Tending To One’s Frozen Garden

sausage surprise

I haven’t written a lot of new things lately. I still post, short food memories and reposts of old recipes, but I’ve been feeling a bit frosted over these last few weeks – I go to work, I get Christmas presents bought and wrapped, and I try to join friends for cheerful gatherings, but all the other time, the long dark times of the winter, have me wrapped up in blankets with a book or a computer screen. I’m hibernating a little.

I also feel coiled to spring. We have a blow-up Santa Claus in our front yard, and every few days he gets so encumbered with ice and snow that the blower motor cannot puff him up. I kick the snow and ice off of him and eventually, like he was just waiting to be unleashed, he puffs right back up, his pillowy plastic hand waving to passersby. I’m encumbered by the ice too, made to walk very slowly and deliberately, made to relish sleep and revel in hot liquids. But I’m poised, ready to make 2017 wonderful.

I cannot tell if I’m in a rut or simply haven’t finished a big project lately, but whatever it is, I know that this coming year is going to bring big things. I want to teach better than before, do the administrative part of my work with clarity and organization, and work hard on writing. I want to be a great wife and a passionate community member. I have a lot of things I hope to be, and I’m mulling over what the practical steps are to do these things. It’s a good time, winter, for making plans. Some of the plans will just be idle daydreams while the winter makes the streets too slick to go anywhere, but some of them will show up in our spring awakenings.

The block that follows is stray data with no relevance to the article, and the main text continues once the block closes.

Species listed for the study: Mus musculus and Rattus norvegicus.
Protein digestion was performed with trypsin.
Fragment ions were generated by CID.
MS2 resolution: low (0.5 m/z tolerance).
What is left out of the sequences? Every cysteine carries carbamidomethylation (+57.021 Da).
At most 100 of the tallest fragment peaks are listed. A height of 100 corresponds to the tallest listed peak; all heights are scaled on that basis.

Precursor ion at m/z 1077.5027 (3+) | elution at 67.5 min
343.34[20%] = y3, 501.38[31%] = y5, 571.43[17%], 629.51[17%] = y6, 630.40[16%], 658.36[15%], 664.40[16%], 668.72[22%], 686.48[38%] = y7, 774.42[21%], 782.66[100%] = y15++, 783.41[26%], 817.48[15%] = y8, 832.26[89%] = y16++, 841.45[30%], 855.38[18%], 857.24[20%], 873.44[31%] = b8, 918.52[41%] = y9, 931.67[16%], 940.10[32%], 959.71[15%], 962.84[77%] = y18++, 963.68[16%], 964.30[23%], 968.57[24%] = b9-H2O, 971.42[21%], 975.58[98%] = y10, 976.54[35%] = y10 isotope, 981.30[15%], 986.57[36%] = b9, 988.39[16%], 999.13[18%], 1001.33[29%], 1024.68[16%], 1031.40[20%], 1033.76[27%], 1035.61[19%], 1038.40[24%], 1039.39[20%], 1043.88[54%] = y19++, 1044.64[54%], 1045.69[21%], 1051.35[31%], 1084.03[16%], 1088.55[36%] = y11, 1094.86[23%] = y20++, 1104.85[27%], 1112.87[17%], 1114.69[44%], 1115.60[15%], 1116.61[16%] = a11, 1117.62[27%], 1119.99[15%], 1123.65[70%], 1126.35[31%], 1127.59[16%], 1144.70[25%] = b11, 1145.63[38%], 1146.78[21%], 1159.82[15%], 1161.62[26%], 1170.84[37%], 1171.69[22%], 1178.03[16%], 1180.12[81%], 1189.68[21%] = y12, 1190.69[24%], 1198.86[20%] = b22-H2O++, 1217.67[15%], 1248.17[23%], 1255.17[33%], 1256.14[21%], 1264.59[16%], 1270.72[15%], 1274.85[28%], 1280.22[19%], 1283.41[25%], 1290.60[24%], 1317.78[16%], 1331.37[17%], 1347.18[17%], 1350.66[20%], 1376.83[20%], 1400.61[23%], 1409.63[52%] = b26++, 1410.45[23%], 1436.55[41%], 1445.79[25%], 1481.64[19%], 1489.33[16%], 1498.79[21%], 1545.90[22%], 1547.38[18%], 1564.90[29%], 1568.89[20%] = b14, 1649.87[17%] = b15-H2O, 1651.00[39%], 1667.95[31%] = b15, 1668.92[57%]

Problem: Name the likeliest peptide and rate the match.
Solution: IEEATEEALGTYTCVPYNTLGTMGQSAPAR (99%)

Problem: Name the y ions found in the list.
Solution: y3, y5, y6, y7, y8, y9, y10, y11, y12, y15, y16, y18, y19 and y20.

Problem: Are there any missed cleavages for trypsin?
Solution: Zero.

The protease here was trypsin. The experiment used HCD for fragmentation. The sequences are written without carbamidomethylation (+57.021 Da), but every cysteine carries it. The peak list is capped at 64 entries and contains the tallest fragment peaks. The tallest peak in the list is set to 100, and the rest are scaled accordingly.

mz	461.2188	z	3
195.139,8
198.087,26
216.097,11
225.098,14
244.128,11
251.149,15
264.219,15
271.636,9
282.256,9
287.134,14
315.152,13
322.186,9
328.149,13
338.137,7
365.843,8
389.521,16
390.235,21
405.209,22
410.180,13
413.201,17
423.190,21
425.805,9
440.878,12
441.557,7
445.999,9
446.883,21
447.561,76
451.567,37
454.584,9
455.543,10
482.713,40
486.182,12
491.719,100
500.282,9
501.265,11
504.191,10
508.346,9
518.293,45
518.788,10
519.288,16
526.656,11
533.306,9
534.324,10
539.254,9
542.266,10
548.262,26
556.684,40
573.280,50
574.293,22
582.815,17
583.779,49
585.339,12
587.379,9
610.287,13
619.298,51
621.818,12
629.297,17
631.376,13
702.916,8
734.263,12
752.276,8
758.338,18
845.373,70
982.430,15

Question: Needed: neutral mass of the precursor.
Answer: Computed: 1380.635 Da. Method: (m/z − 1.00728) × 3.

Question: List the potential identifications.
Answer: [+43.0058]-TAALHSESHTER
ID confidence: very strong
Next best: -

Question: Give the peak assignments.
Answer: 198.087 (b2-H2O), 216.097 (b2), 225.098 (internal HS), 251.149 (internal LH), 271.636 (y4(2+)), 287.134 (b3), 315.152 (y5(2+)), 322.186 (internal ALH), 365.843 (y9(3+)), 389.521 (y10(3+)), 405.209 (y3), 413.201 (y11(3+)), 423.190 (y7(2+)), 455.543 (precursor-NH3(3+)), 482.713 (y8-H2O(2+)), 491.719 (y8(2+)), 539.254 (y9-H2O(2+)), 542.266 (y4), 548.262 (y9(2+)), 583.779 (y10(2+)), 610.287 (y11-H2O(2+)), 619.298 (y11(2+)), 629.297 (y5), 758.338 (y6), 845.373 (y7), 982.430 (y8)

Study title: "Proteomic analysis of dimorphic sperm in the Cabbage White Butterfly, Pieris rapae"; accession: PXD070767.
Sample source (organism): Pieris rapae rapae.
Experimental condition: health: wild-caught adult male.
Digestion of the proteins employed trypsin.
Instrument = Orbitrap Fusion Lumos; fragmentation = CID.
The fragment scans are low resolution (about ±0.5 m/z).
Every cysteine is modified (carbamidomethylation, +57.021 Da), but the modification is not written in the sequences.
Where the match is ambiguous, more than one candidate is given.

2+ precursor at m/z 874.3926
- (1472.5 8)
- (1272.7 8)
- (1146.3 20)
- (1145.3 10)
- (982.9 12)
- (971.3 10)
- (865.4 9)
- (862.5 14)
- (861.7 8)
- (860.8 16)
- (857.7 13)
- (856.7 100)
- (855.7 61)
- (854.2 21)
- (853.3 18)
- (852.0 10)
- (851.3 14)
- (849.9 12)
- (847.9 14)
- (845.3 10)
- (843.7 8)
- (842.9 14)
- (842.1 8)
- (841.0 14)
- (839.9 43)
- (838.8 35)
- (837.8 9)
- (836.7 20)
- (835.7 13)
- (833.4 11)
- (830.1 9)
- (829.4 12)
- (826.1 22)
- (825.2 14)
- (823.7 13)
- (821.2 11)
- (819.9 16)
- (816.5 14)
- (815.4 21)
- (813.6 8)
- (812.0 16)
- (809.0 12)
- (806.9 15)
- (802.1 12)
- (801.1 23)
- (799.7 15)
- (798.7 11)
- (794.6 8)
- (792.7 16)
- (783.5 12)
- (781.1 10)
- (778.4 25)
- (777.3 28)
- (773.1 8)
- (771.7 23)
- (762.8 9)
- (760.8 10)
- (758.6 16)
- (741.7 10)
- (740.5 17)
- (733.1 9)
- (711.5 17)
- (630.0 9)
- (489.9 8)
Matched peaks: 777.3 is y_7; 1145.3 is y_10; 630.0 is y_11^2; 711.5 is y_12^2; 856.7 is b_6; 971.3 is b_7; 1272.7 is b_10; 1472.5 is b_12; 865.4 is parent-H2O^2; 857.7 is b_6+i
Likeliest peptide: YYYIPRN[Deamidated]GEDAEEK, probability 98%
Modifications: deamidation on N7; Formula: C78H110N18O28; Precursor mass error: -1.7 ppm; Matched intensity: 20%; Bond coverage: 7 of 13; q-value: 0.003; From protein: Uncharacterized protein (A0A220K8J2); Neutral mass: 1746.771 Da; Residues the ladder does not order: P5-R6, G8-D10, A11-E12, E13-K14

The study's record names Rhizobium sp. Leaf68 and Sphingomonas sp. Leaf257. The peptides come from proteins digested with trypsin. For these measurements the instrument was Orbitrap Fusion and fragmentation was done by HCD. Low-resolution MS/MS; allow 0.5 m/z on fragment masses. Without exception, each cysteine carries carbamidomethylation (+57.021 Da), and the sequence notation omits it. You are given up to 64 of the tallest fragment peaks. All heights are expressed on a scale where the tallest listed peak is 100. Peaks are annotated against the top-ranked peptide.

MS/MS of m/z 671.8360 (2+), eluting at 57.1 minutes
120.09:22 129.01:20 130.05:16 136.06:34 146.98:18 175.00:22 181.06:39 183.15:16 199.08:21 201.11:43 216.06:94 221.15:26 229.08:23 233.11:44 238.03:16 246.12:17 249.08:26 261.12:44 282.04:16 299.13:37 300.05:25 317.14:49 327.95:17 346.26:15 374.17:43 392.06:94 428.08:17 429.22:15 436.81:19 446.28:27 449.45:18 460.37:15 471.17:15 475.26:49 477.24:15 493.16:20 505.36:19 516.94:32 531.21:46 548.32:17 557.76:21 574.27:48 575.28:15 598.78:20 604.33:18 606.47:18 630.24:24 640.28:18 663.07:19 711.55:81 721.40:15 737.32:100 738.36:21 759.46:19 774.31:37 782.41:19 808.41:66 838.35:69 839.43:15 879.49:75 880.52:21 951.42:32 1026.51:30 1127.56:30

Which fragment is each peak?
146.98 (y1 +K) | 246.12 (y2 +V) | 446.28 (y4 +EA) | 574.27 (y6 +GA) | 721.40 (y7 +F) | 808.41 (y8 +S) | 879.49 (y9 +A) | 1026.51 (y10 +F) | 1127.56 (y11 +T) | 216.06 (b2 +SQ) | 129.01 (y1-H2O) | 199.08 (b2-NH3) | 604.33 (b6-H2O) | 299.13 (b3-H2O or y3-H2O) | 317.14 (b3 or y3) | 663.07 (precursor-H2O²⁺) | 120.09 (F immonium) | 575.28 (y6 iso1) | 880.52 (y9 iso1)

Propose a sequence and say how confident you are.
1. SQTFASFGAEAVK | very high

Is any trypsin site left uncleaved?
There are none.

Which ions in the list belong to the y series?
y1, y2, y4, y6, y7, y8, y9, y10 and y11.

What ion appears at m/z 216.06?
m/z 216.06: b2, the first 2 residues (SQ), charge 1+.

That being said, I’ll be around. I don’t stop eating and thinking and trying to connect to friends and family just because it’s winter; I’m just moving a little slower, trying to be a little more deliberate.

When it’s too much, do something else.

I used to babysit for my friend S’s six-month-old child. The baby was a generally pleasant little guy, but when tired or if startled, he could get into cycles of sadness. Like so many of us, he immediately focused on the negative and was inconsolable sometimes. What I realized, especially with a small one who couldn’t use words to work his way out of his problems, was that sometimes distractions are life-giving. If I could get a sad baby to engage with a new toy, to listen to me sing, or to touch the textured wood on the bench outside, I had a chance of making him happier. Focusing on something else was enough to bring solace.

Lately, I’ve been spending time with other people who, as adults, having this problem: and I’ll confess, it’s sometimes me too. Focusing on one negative thing leads to another, and then to another. In that spiral, my brain stubbornly tells itself, “you must solve these problems in order to feel better. You must be miserable till then.” The tough part, of course, is that suffering, and loss, and emotional damage aren’t things that are solved: they are managed. What I’m learning is that, sometimes, the right thing to when negativity has you trapped is to do something else.

When sad, bake bread.

When heartbroken, tend your garden.

When furious, do some dishes. They make a lot of noise, so that’s nice.

It’s not that the thing or the emotion is solved by the action. It’s that distracting yourself from the negativity introduces another spiral, an upward one. It gives you one rung of a positivity ladder that can take you up. Obviously, the problems are still there; they will erupt from time to time and demand your attention. But living with all your attention on that isn’t as good as doing something else, something else good or something else that needs to be done. It’s a life-giving kind of distraction.